Veganism goes mainstream

June 17, 2014

As recently as a decade ago, people who identified themselves as vegans were likely to be teenage girls determined to save the world’s animals. They were considered eccentric if not weird, and many parents fretted over whether their vegan children were getting enough protein or vitamins.

As anyone who attended the three-day VegFest in Rehoboth Beach can attest, times have changed. Fast. Sandwiched between a vegan dinner and documentary film at Hobos June 13 and a vegan brunch with poetry at Nage June 15 was a festival featuring scores of exhibitors demonstrating just how mainstream vegan food, clothing and philosophy have become.

A dozen local restaurants, bread and bake shops, and juice bars offered specialties alongside numerous groups that promote humane treatment for all animals.

The event also featured outdoor yoga and information on natural skin care, food and drinks for vegan athletes, clothing made from natural fibers and alternative medicine for both people and animals.

The event shows that foods formerly hard to find in stores are now widely available here in the Cape Region. From quinoa to chia seeds, once-exotic items appear prominently on many local menus and as ready-to-eat choices at farmers markets and specialty shops.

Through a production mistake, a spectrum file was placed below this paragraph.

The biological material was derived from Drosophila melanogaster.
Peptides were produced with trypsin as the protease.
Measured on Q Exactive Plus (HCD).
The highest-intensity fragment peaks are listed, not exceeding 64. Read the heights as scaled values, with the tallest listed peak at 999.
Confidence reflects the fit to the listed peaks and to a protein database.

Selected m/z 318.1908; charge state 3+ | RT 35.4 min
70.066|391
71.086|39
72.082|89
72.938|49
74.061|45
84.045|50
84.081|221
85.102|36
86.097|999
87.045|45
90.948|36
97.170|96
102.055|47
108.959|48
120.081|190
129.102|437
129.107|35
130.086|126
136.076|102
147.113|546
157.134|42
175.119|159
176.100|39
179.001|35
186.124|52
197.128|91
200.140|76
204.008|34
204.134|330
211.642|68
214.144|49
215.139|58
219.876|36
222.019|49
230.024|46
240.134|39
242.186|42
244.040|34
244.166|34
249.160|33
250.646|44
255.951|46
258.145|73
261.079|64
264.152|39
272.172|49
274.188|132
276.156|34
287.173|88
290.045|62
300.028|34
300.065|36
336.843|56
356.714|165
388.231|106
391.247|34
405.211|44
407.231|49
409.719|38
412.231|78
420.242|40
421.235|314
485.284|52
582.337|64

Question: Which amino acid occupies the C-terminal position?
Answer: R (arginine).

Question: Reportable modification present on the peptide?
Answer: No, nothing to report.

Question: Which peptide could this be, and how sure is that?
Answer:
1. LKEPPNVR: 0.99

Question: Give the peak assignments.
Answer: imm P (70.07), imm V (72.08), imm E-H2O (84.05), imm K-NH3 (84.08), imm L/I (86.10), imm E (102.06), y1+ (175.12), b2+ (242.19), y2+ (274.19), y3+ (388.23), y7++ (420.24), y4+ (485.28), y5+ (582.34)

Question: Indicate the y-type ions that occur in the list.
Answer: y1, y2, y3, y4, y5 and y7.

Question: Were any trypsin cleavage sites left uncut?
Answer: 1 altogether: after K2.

While some have turned to plant-based eating to lower cholesterol, lose weight, or overcome diet-based health conditions, others are motivated by compassion for animals produced solely as food, in industrial-style conditions. Still others, endurance athletes, are turning away from steaks and burgers because they say a vegan diet gives them an edge, allowing them to recover faster and train harder.

In short, the many booths and activities featured at VegFest show people with widely varying interests are coming together through a way of eating and living that only a few years ago was viewed as way out on the edge.

Even here in lower, slower Delaware, veganism is now mainstream, and its quickly growing legions of advocates would say that’s likely to result in a happier, healthier community.

  • Cape Gazette editorials are considered and written by members of the Cape Gazette editorial board which includes Dennis Forney, publisher; Trish Vernon, editor; Dave Frederick, sports editor emeritus; Laura Ritter, news editor; Jen Ellingsworth, associate editor; Nick Roth, sports editor; and Chris Rausch, associate publisher.

Welcome to The Cape Gazette Archive.
This content is provided free of charge
thanks to our sponsor:

Close ad in...

Close Ad